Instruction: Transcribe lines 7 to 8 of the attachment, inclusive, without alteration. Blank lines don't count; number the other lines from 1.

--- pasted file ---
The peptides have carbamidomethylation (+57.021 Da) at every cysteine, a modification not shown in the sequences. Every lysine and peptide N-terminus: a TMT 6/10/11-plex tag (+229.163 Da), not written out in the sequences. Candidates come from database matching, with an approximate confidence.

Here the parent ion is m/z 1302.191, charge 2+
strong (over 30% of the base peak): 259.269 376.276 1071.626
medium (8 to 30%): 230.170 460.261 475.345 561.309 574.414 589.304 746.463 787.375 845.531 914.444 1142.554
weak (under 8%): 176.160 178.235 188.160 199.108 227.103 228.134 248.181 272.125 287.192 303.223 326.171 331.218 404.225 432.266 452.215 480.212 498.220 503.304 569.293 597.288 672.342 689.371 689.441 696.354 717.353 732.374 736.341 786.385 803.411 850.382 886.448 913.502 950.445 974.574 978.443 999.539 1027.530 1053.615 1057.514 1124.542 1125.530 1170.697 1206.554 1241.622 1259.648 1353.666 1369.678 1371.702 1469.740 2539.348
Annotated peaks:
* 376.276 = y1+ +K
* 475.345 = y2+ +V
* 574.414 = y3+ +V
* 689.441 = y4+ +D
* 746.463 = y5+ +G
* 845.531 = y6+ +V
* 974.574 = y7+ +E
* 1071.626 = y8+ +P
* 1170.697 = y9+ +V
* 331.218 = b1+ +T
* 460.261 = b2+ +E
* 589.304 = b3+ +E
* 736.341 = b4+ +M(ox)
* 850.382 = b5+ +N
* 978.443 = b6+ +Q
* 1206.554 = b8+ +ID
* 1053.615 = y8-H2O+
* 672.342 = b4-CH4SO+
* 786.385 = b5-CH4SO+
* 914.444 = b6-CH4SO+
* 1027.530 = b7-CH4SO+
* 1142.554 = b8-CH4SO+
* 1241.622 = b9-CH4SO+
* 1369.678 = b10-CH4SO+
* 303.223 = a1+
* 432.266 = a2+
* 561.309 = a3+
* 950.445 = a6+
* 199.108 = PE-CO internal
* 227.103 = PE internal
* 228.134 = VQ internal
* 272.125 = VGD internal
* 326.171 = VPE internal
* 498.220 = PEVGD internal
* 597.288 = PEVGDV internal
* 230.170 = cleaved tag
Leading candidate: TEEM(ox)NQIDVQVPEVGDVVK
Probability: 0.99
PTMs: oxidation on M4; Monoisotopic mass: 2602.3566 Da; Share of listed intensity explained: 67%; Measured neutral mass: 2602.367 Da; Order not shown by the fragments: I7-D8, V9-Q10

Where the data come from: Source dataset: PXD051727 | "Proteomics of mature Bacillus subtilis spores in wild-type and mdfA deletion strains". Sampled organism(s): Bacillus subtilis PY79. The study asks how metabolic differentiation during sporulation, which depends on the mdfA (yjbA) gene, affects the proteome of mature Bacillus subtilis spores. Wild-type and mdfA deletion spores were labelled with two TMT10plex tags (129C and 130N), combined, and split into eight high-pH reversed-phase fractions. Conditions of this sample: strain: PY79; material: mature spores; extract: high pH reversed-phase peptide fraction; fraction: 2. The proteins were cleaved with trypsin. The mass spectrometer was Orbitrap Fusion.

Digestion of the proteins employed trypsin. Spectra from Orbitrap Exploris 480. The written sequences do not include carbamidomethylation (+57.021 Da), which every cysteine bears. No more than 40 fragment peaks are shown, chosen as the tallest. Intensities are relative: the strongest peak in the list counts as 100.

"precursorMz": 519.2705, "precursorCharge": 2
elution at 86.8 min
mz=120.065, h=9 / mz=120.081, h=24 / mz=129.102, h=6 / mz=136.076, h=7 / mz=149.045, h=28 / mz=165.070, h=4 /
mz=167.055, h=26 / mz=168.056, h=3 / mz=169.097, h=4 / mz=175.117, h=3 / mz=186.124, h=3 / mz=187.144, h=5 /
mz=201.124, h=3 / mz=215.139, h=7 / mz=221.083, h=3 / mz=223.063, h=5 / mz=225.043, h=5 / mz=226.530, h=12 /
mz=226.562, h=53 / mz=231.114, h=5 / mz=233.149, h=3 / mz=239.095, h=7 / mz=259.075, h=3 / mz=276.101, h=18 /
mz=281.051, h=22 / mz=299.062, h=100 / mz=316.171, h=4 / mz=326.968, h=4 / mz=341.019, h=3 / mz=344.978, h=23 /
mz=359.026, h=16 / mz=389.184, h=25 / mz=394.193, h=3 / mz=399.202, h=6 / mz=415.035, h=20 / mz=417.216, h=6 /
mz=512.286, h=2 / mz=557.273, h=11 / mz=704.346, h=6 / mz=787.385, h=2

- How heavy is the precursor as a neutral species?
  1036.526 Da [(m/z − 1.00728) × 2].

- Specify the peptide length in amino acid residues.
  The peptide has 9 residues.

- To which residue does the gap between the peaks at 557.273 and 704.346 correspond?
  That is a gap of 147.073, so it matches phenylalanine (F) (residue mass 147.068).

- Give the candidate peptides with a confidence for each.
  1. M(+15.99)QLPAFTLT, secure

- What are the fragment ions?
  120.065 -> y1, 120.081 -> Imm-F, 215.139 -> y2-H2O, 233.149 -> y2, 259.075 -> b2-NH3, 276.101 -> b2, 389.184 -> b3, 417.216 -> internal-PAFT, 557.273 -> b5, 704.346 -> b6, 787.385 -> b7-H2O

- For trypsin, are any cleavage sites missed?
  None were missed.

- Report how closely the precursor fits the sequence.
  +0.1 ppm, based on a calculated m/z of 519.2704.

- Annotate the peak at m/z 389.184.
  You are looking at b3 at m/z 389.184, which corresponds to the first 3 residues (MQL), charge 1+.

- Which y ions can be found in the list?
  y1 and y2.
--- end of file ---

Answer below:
* 376.276 = y1+ +K
* 475.345 = y2+ +V